In response to the ONS’s recent statistical report on Family Spending the Equality Trust has constructed their own report from the figures, comparing the spending habits of Britain’s highest and lowest owners. The stark contrasts paint a picture of a country divided, in which luxury and excess on the one hand continue in the face of poverty and want on the other.
The Equality Trust’s figures show that, based on the ONS’s statistics:
- The richest 10% spend more on eating at restaurants and having drinks out than the poor spend on housing, fuel and power.
- The richest 10% spend more on wine per week than the poorest 10% spend on their water bills.
- The richest 10% spends as much on alcohol and tobacco each week as the poorest 10% spends on their gas and electricity bills.
- The richest 10% spend more on their pets than a family in the poorest 10% spends on clothing and footwear.
The statistics come hot on the heels of a recent report by the Resolution Foundation, warning that the UK is facing a return to levels of inequality not seen since the days of Margaret Thatcher. Both reports have been brought into sharp relief by the Prime Minister’s promises to help ‘just about managing’ households.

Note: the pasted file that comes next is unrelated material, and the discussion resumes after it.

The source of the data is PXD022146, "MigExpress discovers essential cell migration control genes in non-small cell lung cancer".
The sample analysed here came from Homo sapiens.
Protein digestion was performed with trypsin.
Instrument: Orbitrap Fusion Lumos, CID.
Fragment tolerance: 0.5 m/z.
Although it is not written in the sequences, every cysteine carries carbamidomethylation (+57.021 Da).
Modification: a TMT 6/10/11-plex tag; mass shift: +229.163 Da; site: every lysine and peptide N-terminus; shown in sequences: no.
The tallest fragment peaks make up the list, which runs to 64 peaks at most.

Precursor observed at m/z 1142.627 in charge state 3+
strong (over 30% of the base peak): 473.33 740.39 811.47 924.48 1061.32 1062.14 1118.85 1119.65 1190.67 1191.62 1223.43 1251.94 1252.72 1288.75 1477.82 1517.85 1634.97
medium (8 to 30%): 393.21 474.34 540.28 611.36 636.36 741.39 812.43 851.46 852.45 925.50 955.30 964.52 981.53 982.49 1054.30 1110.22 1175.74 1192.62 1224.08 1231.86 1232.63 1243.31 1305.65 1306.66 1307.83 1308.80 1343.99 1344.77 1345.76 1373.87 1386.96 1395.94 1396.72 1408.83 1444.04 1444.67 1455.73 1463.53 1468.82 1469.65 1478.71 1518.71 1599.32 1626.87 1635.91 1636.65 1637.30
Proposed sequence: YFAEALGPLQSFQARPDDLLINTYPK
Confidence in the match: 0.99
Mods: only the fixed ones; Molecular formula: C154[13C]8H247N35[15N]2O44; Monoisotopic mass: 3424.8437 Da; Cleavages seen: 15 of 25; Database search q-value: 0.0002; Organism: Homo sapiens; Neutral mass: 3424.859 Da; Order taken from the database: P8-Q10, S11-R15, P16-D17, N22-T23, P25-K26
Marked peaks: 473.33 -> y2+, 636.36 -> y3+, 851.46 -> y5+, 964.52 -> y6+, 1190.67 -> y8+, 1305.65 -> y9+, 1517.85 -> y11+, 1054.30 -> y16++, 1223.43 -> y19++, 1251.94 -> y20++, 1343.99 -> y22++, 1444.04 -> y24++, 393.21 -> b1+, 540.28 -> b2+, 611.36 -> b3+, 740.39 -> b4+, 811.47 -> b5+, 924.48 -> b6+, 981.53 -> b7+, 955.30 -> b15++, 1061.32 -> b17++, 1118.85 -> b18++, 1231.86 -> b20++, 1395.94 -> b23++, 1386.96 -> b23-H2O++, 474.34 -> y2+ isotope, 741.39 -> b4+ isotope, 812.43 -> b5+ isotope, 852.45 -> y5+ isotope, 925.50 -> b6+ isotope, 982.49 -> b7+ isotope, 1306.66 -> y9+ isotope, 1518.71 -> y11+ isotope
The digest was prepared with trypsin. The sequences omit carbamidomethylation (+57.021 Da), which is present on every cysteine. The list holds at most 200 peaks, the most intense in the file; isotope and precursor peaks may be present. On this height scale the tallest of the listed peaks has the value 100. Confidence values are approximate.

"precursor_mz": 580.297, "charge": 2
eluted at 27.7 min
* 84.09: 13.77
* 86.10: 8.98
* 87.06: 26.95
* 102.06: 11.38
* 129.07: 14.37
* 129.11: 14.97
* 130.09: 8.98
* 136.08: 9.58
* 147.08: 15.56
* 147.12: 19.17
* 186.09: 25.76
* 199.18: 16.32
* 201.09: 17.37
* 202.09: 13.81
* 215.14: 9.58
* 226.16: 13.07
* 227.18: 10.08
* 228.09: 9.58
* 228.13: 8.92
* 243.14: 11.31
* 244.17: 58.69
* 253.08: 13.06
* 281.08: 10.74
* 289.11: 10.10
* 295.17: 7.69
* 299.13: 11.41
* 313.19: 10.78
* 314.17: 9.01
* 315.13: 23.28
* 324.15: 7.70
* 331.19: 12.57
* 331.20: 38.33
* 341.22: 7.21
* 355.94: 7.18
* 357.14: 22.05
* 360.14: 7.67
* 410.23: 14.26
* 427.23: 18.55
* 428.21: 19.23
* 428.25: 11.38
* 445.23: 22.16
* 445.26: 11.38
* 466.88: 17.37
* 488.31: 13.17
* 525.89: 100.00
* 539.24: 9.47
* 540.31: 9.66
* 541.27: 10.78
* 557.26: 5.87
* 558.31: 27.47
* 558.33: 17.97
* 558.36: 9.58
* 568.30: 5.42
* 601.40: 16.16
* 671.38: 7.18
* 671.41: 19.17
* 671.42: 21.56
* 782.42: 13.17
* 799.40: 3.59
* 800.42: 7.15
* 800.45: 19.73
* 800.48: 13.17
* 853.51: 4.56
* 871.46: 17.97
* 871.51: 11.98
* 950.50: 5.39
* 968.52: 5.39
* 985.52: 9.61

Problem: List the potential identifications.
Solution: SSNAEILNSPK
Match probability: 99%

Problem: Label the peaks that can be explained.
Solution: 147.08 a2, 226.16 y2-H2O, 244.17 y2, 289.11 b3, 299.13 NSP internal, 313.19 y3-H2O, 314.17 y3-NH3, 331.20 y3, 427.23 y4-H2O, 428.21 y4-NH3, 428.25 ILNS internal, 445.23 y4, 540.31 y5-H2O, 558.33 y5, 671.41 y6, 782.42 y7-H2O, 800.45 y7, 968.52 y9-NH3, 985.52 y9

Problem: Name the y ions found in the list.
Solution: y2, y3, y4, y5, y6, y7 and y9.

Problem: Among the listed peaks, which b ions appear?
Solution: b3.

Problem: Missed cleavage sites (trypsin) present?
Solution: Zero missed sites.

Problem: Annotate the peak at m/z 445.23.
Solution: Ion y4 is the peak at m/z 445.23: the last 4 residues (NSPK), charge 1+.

“Ordinary people are working hard, budgeting, and making difficult decisions about whether to heat their houses or feed their children, and they are still struggling. It’s hard to criticise the poor as wasteful when the richest are spending more on their pets than poor people spend on clothing their families.
“Such deep inequality is a national scandal in a modern, wealthy country like ours. The Government needs to back up its fine words with action, starting by allowing hard-pressed families on Universal Credit to keep more of the money they earn.”